Colorado Water
Dazed and confused coverage of water issues in Colorado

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Tuesday, February 7, 2006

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Here's a short article about HB1124 from the Montrose Daily Press. They write, "Agriculture interests in Colorado are divided over a bill that allows farmers to lease water but keep their land.

"Called the Rotational Crop Management Bill, the legislation passed the state House Agriculture, Livestock and Natural Resource Committee last week on a 10-1 vote and will works its way through several other committees before a vote on the House floor. The senate is working on similar legislation.

"Rep. Mary Hodge, D-Brighton, said the bill will help thirsty Front Range communities get new sources of water without taking land permanently out of production.

"Under Colorado law, water is permanently tied to the land, so a sale of water requires the sale of land. With the proposed legislation, a farmer or group of farmers permanently rotate areas of land out of production. The decreased water usage would be purchased by municipalities and domestic water companies."

Category: Colorado Water

5:49:33 AM    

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According to the Pueblo Chieftain the snowpack picture is not as rosy statewide and in the southern mountains. From the article, "The statewide snowpack average has slipped just below the long-term average in Feb. 1 survey readings, and southern river basins are far below average snowpack. One survey site on La Veta Pass measured the lowest level for the date in the past 65 years.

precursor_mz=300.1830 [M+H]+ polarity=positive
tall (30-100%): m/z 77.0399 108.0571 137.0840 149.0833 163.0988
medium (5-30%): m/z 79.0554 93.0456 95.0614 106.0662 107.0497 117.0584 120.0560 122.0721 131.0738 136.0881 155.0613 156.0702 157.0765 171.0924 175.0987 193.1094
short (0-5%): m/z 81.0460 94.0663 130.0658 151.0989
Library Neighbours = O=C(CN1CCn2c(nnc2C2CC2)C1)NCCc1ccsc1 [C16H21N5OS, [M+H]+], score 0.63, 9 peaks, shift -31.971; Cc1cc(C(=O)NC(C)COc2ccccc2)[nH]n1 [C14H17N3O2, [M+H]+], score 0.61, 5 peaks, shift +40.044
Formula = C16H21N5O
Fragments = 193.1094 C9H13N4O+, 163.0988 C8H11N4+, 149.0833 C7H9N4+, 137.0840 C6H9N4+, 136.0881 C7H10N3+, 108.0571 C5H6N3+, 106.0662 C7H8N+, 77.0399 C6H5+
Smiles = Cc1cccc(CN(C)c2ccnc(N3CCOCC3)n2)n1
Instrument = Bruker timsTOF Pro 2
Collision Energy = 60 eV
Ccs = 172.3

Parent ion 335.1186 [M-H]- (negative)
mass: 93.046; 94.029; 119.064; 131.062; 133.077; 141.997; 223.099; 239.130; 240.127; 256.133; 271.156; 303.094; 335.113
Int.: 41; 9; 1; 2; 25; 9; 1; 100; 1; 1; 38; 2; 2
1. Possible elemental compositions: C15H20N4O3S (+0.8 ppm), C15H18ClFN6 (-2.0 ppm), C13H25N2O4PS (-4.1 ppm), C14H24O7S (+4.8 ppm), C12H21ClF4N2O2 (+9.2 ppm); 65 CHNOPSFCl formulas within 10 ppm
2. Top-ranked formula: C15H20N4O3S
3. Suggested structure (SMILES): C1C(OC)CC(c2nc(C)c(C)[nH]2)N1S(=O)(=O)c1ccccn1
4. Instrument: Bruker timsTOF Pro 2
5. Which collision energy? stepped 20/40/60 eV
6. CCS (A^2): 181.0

"Although the central mountains of Colorado have received some impressive storms in the past month, the statewide snowpack is only 86 percent of the Feb. 1 average last year and 99 percent of the long-term average...

"Basin snowpack: Gunnison 97; Colorado 127; South Platte 112; North Platte 123; Yampa/White 128; Arkansas 100; Rio Grande 43; San Juan, Animas, Dolores 54; Statewide 99."

Category: Colorado Water

5:35:53 AM    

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This year's proposed federal budget is falling short in removing radioactive mine tailings from the banks of the Colorado River near Moab, according to the Salt Lake Tribune. From the article, "People who want the Moab uranium tailings cleaned up from the banks of the Colorado River say President Bush's budget proposal for their project just won't do.

"The president's budget for next year includes $22.8 million for planning and beginning the removal of about 18 million tons of uranium processing leftovers, a volume roughly 1 1/2 times the rubble removed from the World Trade Center collapse in New York.

"The pile, which sits on the edge of the Colorado River north of Moab, leaches ammonia and other contaminants into water used by about 25 million people downstream in four states.

"Last year, the Energy Department announced plans to haul the pile by train more than 30 miles north to Crescent Junction at an estimated cost of around $470 million. But the president's budget proposal contained less money for next year than the budget for this year.

"'Oh, no. We need twice that much next year,' said Judy Carmichael, vice chair of the Grand County Council, who predicted any delays beyond the eight-year estimated timetable would add to costs."

Past Coyote Gulch coverage of the issue here.

Category: Colorado Water

5:26:35 AM    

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